Archstone Lawsuit Strikes Blow for Renters

Tenants who have been charged an "amenities fee" in Massachusetts may be entitled to a refund, thanks to a lawsuit filed against the former owners of Reading Commons.

If you live in an apartment and you have been forced to pay an “amenities fee,” you may be entitled to get that money back from your landlord, and a lawsuit that originated in Reading is the reason why, according to a report last week by WHDH News.

This story began with a lawsuit involving the Archstone apartments—now known as —who, according to the lawsuit, were charging renters an upfront $475 fee to use the pool, the gym and the outdoor grill.

Former Reading residents Jefflee and Maeve Hermida, who used to reside at the Archstone Circle apartments, felt this upfront fee was illegal and took the matter to court in December of 2010. The Hermidas contended that Massachusetts state law allows landlords to charge only the first and last month’s rent, a security deposit and the cost of a new lock and key, and that up front amenities fees were illegal.

U.S. District Court Judge William G. Young sided with the Hermidas, and ruled in their favor in November of last year—the ruling extended to the Hermidas’ neighbors as well, according to WHDH.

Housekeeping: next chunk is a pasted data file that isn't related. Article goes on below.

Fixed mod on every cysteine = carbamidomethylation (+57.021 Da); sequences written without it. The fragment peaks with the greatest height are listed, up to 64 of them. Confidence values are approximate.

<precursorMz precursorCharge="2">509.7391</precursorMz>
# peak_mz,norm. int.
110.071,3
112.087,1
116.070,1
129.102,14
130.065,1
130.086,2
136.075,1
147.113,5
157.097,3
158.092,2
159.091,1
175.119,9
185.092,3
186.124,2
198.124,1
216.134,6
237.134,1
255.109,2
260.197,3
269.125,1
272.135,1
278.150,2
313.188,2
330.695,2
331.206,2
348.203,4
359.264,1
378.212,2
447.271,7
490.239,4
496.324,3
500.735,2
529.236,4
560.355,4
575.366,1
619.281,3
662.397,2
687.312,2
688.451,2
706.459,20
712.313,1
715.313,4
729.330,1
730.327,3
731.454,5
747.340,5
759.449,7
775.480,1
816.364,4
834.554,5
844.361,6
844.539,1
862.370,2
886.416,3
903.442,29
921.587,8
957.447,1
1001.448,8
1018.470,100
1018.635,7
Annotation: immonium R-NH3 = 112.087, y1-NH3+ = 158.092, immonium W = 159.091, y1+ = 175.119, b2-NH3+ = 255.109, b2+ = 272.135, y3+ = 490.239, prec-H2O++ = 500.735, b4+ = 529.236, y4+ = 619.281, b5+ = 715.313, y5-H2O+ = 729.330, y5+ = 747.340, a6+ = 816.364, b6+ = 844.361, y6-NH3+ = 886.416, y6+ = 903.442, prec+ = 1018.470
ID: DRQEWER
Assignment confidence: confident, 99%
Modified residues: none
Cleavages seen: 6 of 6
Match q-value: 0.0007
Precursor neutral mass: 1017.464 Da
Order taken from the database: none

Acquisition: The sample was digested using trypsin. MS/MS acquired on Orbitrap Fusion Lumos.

The ruling opens the door for any renters charged an “amenities fee” during the last four years to file a claim for the return of that money.

"Anyone who has paid this fee in the last four years has a claim to get that money back," Attorney Matt Fogelman, the lawyer for the tenants, told WHDH. "The average tenant has no idea what fees are permissible, and what fees are not permissible ... all they want to do is live somewhere." 

According to the WHDH report, other renters are now seeking to recoup such fees, and more importantly, landlords are still charging the user fees, despite the federal court’s ruling.

Attorney Fogelman offered the following advice for those who find themselves facing such fees to WHDH: "Push back and say to the landlord, I don't want to pay that fee, or I shouldn't have to pay that fee, or you're not allowed to charge that fee." 

The crime-plagued Apartment complex was all over the news last year, but for an all together more sinister reason, as it was the scene of one of the more brazen crimes in recent Reading memory—an that was fueled by drug abuse.

The suspects in that case recently received , bringing the case and the complex back into the spotlight.

Tom Jeffords February 13, 2012 at 11:39 PM
The whole complex should be bull-dozed and trucked away.
Rob February 14, 2012 at 01:52 AM
No kidding. Wait to see what happens to the crime rate when the Addison Wesley projects are done.
Jason Fields February 14, 2012 at 02:41 AM